For us humans, sea turtles are still quite unknown creatures, to a large extent: Usually, they become visible only when they return to their home beaches to dig nests and lay eggs. What they do in the meantime, when, where, and how, remains a mystery even to natural scientists (to put it in a somewhat flowery language) – but also this, of course, is what makes these marine creatures so interesting to us.
For science, however, this fact can pose a problem: As these animals are only occasionally encountered in their natural habitat, they are also extremely difficult to observe. Thus, some long believed certainties may have to be thrown overboard at some point – such as the actual number of living sea turtles in populations all over the world. Simply because these are largely based on statistical projections rather than on direct counting.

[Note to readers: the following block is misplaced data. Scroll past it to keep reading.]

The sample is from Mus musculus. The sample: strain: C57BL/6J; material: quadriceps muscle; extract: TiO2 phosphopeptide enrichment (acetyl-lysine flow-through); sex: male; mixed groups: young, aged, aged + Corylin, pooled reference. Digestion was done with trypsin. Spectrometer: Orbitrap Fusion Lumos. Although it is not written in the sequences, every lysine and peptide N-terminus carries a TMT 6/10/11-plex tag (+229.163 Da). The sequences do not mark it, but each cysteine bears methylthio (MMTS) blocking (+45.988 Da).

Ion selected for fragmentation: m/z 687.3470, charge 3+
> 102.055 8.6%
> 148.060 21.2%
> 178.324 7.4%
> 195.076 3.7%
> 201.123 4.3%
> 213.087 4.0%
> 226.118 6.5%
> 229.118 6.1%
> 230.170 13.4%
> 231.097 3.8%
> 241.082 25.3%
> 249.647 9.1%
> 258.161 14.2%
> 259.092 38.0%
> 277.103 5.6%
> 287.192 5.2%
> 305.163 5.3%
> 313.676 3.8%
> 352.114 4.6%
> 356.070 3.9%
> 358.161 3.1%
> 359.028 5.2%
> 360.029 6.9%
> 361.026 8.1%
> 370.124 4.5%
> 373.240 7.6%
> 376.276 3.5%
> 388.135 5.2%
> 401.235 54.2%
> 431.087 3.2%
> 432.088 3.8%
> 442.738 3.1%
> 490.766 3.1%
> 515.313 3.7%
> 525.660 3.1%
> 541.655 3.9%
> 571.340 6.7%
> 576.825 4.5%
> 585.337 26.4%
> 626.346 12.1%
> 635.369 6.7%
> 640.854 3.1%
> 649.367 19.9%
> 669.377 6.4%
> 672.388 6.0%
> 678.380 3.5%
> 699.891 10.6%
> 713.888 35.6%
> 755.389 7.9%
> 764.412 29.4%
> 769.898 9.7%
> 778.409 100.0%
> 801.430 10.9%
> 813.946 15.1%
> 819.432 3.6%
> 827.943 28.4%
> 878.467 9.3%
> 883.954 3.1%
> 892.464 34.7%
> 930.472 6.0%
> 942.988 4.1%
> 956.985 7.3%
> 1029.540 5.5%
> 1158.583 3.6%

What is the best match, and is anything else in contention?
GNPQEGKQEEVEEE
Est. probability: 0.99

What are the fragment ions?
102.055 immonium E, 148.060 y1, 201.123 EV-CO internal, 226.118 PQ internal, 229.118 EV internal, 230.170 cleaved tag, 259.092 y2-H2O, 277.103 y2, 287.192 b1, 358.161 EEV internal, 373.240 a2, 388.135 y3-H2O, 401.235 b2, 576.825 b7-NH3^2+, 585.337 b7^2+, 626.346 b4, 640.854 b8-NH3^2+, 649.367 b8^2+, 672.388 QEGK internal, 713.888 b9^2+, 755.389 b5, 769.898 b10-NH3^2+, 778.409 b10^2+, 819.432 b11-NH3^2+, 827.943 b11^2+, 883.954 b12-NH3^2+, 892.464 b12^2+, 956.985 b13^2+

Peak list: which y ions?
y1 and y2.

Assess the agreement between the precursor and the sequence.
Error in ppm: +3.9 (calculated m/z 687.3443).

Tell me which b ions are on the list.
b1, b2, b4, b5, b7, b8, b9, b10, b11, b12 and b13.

It was Nicole Esteban from Swansea University who had recently drawn attention to this fact. In 2017, the results of her study, based on a very simple initial observation, were published: Female green turtles laid considerably more nests than generally assumed. This would, however, significantly change the calculation made so far: The count s of turtles are based on the number of nests that the turtles leave behind on the beach. This is divided by the number of nests that a female turtle lays on average within a nesting season; the result is the number of female sea turtles that nest on this beach. However, if a sea turtle does not lay only three nests, as assumed, but rather six, as in the case shown, the presumed nesting female turtle number needs to be halved.